Debut feature film of Kanu Behl Titli

Titli
Titli | Photo: © Rapid Eye Movies

Well deserving nomination at Cannes Film festival's Un Certain Regard, Titli is an impressive debut feature film of Kanu Behl – cleverly interweaving Bollywood and independent cinema, and a masala of thriller, crime, romance and social drama. 

Well deserving nomination at Cannes Film festival's Un Certain Regard, Titli is an impressive debut feature film of Kanu Behl – cleverly interweaving Bollywood and independent cinema, and a masala of thriller, crime, romance and social drama.
 
Titli opens with a close-up of Titli's back of the head in darkness in a building under construction. He gazes at cement powder pouring down in the courtyard, a rusted office desk standing in the rubble, and a small cat wandering across the empty and dusty floor. His face remains invisible for a while until he steps outside of the building to haggle. This intentional delay in revealing his face situates him in the horde of faceless young men striving for an escape in an urban jungle, where buildings awaiting construction only belong to those who can afford the price.

The life of an underdog 

Being the youngest one in a car-jacking family, Titli lives in a crumbling dingy house ruled by his vicious eldest brother and inwardly aggressive Father. With the grandfather's photo haunting the household from the altar with a judgmental look, certain things do run in the family – their morning ritual of expectorating during toothbrushing included. While Titli's desires to escape from their underdog life can only be realised with funds, he teams up with his newly-wed wife Neelu who dreams of marrying her real estate tycoon lover.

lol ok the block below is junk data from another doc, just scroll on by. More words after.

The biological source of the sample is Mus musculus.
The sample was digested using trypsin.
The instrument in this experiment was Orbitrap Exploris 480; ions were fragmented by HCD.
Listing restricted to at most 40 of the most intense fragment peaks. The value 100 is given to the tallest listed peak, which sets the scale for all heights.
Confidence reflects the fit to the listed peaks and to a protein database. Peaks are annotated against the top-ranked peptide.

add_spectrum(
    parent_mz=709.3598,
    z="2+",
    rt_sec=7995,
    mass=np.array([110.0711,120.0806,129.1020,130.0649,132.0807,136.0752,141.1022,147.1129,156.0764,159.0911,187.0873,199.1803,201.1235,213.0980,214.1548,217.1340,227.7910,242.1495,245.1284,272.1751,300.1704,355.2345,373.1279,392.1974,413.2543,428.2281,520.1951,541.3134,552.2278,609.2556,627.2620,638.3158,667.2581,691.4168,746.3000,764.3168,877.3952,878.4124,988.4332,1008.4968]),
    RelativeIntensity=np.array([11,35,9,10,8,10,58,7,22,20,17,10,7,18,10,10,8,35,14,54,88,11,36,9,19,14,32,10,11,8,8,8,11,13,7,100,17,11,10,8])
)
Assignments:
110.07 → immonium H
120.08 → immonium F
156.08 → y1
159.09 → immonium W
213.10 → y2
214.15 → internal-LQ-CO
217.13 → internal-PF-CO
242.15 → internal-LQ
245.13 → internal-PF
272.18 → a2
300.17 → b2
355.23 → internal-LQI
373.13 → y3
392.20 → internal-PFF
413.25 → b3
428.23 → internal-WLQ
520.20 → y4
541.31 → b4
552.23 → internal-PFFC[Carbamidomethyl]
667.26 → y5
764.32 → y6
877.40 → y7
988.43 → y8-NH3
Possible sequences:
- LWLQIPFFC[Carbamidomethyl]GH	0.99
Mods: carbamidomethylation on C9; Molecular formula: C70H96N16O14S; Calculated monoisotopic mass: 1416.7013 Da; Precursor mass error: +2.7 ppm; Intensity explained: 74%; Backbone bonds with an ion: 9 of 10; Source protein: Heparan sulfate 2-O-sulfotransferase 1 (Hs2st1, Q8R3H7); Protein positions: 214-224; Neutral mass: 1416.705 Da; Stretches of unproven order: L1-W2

Each milieu in the film is bathed in a different colour scheme; bedroom in crimson red, wedding parade in fluorescent green, outdoor scenes against celestial blue, midnight street in dim yellow light. What unfolds is a paternalistic society where social discrepancy and corruption lurk in every corner of daily life and where people are easily abandoned and forgotten in the process of gentrification in Dehli. The skyline is covered by construction sites of high-rise buildings and highway is occupied by luxurious automobiles, but Titli's family only gets to take a glimpse of this world through violently robbing car owners. It is also a society in transition. Women are empowered through financial independence; homosexuality, though remaining out of sight, is increasingly tolerated and understood. Yet patriarchs remain bewildered and go against the current.

A brutal and tender portrayal of India

With an extensive backstory enriched by subtile details and hidden hints, Titli's portrayal of India is simultaneously brutal and tender, heart-breaking and heart-warming. It is by abruptly leaving the building which we see in the beginning of the film that Titli finally breaks free from his circular movement in search of money. Shashank Arora in his role of Titli makes a nameless face and a faceless name recognisable in the gigantic metropolis and transforms a nobody into everybody. This is a unique cinematic rollercoaster and an eye-opener in contemporary Indian cinema.